A sack of potatoes cannot react in any sensible way even to existential crises. Lacking the very bases of deliberative democracy, such as functioning labor unions and other organizations, people have little choice beyond “looking away.” What can they hope to do? As Mises memorably explained, echoed by Milton Friedman and others, political democracy is superfluous — indeed an impediment to sound economics: “free competition does all that is needed” in markets that function without interference.
The pathology is not new, but can become more severe under supportive social and economic institutions and practices.
Yet, only a couple of decades ago, there was wild celebration among liberal and conservative elites alike about the “end of history,” but, even today, there are some who claim that we have made great progress and that the world is better today than it has ever been in the past. Obviously, “the end of history” thesis was something of a Hegelian illusion by staunch defenders of the global capitalist order, but what about the optimism expressed by the likes of Steven Pinker regarding the present? And how can we square the fact that this liberal optimism is not reflected by any stretch in the politico-ideological currents and trends that are in motion today both inside western nations but also around the world?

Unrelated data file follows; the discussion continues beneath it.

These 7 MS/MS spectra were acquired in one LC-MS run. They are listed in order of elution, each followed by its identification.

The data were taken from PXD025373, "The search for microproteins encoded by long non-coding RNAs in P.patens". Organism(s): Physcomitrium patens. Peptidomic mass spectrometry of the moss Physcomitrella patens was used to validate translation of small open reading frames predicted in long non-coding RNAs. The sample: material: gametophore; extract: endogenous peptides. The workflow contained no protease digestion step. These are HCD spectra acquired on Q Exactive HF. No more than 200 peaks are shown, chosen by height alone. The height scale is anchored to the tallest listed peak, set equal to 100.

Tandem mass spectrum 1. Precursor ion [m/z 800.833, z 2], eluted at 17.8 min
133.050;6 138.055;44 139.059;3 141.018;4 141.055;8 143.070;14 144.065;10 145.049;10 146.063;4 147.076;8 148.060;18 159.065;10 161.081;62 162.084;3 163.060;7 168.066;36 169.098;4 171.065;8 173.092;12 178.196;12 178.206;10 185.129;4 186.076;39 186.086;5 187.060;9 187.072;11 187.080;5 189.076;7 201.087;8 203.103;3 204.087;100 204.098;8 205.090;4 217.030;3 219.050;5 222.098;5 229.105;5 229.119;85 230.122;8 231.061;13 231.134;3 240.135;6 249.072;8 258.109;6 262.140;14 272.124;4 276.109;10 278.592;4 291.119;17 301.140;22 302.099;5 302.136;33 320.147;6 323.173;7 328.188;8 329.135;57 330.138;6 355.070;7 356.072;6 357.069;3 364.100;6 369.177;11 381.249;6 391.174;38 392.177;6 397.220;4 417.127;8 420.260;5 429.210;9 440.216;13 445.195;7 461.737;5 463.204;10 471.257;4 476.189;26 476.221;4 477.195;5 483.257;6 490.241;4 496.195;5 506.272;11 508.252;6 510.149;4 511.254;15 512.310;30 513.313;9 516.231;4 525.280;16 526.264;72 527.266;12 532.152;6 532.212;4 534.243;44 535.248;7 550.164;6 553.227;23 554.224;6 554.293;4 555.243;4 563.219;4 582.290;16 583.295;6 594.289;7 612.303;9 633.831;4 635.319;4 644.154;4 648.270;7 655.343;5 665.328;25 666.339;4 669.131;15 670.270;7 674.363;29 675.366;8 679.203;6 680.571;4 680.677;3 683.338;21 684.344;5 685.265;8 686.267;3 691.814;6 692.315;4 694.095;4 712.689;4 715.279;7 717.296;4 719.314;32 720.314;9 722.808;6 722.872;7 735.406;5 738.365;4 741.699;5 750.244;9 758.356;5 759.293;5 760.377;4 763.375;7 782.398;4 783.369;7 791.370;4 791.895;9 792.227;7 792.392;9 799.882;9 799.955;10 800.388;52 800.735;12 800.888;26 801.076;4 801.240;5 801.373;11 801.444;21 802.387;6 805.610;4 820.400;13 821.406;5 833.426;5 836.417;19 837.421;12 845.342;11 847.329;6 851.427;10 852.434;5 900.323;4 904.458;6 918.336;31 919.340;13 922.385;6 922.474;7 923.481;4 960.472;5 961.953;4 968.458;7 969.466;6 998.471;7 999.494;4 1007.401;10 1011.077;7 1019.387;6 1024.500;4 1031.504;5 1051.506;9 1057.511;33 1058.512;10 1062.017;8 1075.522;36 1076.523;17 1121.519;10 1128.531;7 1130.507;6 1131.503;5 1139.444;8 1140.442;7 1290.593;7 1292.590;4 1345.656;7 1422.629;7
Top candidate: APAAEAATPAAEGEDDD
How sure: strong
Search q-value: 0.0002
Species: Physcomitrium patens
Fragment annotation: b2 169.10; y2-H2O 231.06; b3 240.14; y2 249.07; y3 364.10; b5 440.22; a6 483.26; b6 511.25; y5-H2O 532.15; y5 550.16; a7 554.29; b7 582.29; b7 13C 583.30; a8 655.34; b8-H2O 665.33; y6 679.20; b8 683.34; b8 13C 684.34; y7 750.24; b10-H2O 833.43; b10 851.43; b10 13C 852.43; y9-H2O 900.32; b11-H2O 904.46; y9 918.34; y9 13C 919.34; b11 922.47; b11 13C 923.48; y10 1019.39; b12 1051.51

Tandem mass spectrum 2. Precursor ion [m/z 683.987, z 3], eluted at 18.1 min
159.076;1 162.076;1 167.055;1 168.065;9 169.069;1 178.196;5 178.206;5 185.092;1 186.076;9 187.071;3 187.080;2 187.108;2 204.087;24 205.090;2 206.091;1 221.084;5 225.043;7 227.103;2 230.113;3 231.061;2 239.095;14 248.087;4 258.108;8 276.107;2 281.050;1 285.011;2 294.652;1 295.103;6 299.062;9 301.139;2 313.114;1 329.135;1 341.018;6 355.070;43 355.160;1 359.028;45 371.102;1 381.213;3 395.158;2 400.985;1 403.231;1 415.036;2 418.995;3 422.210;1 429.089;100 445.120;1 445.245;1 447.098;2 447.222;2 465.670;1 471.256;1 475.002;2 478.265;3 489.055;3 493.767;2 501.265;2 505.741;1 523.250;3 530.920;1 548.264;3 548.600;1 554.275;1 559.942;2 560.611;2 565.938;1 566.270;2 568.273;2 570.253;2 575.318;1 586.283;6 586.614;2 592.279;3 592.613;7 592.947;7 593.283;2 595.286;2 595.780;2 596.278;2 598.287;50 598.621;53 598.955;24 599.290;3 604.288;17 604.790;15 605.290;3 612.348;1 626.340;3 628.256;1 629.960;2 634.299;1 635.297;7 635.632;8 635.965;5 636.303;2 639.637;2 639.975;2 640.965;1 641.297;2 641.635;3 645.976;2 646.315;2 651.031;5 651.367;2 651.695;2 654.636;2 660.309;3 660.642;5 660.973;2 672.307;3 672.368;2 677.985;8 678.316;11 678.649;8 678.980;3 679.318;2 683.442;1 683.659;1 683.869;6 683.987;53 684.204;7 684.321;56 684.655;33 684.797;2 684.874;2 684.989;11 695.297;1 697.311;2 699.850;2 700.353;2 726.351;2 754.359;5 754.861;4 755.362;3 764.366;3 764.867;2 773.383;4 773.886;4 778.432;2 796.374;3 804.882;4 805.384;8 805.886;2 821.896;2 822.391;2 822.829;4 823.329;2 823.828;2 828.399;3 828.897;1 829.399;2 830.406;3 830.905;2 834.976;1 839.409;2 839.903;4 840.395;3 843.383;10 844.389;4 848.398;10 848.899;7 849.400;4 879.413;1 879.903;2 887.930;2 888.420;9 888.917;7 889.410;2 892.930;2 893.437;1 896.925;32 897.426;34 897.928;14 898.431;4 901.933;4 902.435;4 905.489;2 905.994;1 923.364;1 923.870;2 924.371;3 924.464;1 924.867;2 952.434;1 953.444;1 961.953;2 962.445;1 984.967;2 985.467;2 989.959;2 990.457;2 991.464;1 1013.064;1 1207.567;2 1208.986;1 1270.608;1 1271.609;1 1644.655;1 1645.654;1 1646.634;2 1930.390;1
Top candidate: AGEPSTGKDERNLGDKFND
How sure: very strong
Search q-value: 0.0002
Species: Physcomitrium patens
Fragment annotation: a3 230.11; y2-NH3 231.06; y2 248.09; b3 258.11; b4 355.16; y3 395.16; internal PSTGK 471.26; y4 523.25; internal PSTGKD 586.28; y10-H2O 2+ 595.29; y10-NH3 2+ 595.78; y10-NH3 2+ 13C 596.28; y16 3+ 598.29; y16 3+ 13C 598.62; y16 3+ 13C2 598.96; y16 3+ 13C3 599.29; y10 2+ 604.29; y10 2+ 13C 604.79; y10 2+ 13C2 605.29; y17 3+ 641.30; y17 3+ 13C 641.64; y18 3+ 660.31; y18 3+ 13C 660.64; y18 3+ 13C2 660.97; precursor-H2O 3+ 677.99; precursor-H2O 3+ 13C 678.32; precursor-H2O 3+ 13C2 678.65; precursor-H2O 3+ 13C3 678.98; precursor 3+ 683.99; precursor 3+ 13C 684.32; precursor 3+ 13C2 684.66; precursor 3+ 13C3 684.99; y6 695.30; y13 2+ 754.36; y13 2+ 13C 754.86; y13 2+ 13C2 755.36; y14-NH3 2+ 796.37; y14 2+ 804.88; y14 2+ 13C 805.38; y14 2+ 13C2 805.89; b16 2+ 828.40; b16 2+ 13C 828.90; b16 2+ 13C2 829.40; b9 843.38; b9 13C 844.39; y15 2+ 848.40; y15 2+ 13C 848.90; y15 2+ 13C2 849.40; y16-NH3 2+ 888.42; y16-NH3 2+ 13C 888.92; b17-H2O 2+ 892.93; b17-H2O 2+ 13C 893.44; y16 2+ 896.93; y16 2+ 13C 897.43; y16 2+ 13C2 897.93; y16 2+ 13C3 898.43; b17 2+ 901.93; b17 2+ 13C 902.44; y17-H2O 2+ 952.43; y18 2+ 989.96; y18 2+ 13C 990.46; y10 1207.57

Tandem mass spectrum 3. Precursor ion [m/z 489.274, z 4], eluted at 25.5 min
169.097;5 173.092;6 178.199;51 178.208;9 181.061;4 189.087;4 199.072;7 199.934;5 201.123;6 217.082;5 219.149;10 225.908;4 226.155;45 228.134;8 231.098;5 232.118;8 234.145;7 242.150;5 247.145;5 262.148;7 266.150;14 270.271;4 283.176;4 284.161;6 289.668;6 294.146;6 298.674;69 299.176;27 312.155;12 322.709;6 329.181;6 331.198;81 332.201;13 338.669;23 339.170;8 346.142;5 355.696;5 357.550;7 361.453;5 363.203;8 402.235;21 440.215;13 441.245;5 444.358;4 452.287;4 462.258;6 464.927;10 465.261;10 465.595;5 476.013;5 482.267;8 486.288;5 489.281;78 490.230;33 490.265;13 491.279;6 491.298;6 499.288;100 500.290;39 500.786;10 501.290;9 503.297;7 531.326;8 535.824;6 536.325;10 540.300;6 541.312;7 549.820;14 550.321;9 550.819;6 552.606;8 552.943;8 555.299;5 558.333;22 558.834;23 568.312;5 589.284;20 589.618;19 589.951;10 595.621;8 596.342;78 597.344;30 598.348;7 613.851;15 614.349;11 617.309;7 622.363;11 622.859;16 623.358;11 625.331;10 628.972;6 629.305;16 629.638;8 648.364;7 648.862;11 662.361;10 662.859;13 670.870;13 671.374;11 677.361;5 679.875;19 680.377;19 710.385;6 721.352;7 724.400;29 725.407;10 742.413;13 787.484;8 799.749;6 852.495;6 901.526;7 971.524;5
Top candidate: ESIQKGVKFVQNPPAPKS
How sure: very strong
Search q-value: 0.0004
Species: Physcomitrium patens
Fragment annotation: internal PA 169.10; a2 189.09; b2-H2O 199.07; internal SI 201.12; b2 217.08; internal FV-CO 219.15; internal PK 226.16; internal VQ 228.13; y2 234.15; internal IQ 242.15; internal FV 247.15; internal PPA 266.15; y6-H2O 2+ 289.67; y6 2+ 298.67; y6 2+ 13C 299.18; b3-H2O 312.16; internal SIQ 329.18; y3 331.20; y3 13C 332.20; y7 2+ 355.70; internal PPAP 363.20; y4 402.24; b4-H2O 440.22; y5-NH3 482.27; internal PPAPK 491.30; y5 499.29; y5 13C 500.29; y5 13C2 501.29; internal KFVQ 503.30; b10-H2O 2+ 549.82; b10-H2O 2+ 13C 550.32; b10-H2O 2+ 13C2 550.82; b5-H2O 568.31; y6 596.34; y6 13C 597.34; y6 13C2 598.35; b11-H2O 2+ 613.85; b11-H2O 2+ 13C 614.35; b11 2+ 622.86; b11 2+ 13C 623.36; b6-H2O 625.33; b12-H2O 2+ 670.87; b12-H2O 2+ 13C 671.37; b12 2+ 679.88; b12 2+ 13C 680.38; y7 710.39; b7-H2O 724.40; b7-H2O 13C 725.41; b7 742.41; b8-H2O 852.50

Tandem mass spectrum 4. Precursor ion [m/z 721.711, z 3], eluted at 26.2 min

The celebrations were mostly farcical, and have been quietly shelved. On the “great progress,” there is serious work. The best I know is Robert Gordon’s compelling study of the rise and fall of American growth, which extends beyond the U.S. though with some modifications. Gordon observes that there was virtually no economic growth for millennia until 1770. Then came a period of slow growth for another century, and then a “special century” from 1870 to 1970, with important inventions ranging from indoor plumbing to electrical grids and transportation, which radically changed human life, with significant progress by many measures.